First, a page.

ALPHAEON to Launch the First Early Cataract Detection Device

October 9, 2013 9:01 am | by The Associated Press | News | Comments

ALPHAEON Corporation, a leader in lifestyle healthcare and wholly-owned subsidiary of Strathspey Crown Holdings LLC, announced today that it has acquired an exclusive U.S. license from Visiometrics, S.L. to market the HD AnalyzerT...   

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The FDA’s UDI Rule is Final! What Now?

October 8, 2013 12:02 pm | by Ken Koldan, Business Development Manager, FLEXcon | Blogs | Comments

The FDA published the final rule for the unique device identification system (UDI) during the UDI Conference in Baltimore, MD and released it on September 24, 2013. This much anticipated rule will provide a consistent way to identify medical devices and ensure that proper safety regulations are being followed.

Scientists Use Blur to Sharpen DNA Mapping

October 8, 2013 9:20 am | by Mike Williams, Rice University | News | Comments

With high-tech optical tools and sophisticated mathematics, Rice University researchers have found a way to pinpoint the location of specific sequences along single strands of DNA, a technique that could someday help diagnose genetic diseases...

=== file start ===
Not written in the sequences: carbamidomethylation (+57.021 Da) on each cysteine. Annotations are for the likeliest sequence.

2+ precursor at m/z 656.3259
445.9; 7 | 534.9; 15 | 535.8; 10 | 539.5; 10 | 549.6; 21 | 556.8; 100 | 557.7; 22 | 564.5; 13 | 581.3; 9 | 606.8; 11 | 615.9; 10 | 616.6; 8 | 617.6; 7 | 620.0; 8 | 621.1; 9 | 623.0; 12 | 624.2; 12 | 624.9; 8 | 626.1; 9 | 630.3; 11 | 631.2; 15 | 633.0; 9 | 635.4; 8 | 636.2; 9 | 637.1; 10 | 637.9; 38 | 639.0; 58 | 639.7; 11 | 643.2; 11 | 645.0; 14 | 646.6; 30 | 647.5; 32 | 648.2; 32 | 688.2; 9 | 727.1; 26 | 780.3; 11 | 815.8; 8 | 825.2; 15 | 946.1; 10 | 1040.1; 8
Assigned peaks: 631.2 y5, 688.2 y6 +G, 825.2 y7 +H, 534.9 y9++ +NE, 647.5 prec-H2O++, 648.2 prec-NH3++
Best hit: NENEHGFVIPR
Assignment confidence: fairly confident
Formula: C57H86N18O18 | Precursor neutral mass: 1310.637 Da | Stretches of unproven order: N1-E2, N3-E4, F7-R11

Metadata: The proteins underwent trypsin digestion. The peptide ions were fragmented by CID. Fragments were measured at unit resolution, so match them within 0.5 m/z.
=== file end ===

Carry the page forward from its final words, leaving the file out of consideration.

Cisbio Bioassays and Orion Diagnostica Oy Sign an Agreement for Steroid Radioimmunoassays

October 7, 2013 6:00 pm | by Business Wire | News | Comments

Cisbio Bioassays and Orion Diagnostica Oy announced that they have signed an agreement covering raw materials and related documentation for the manufacturing of ultrasensitive Estradiol, Cortisol and Testosterone radioimmunoassays...    

Nanodiamond Biosensor for Detection of Iron Level in Blood

October 7, 2013 4:56 pm | by Nanotechnology Now | News | Comments

"Standard blood tests do not capture — as one might expect — free iron ions in the blood, because free iron is toxic and is therefore hardly detectable in blood," explains Professor Tanja Weil, director of the Institute for Organic Chemistry...

Photo of the Day: Breath of Fresh Air...for Asthma Treatment

October 7, 2013 3:39 pm | by Elhuyar Fundazioa | News | Comments

In a piece of research run at the Paediatric Service of the Hospital Universitario Donostia, Dr Paula Corcuera-Elosegui, assistant consultant in Infant Pneumology, has studied the validity of the exhaled nitric oxide measurement as a complementary...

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Fresh Advance in the Diagnosis and Control of Childhood Asthma

October 7, 2013 3:38 pm | by Elhuyar Fundazioa | News | Comments

A researcher at the University of the Basque Country has produced a Ph.D. thesis at the pediatric pneumology section of the Hospital Universitario Donostia in San Sebastian; it deals with the link between asthma and exhaled nitric oxide...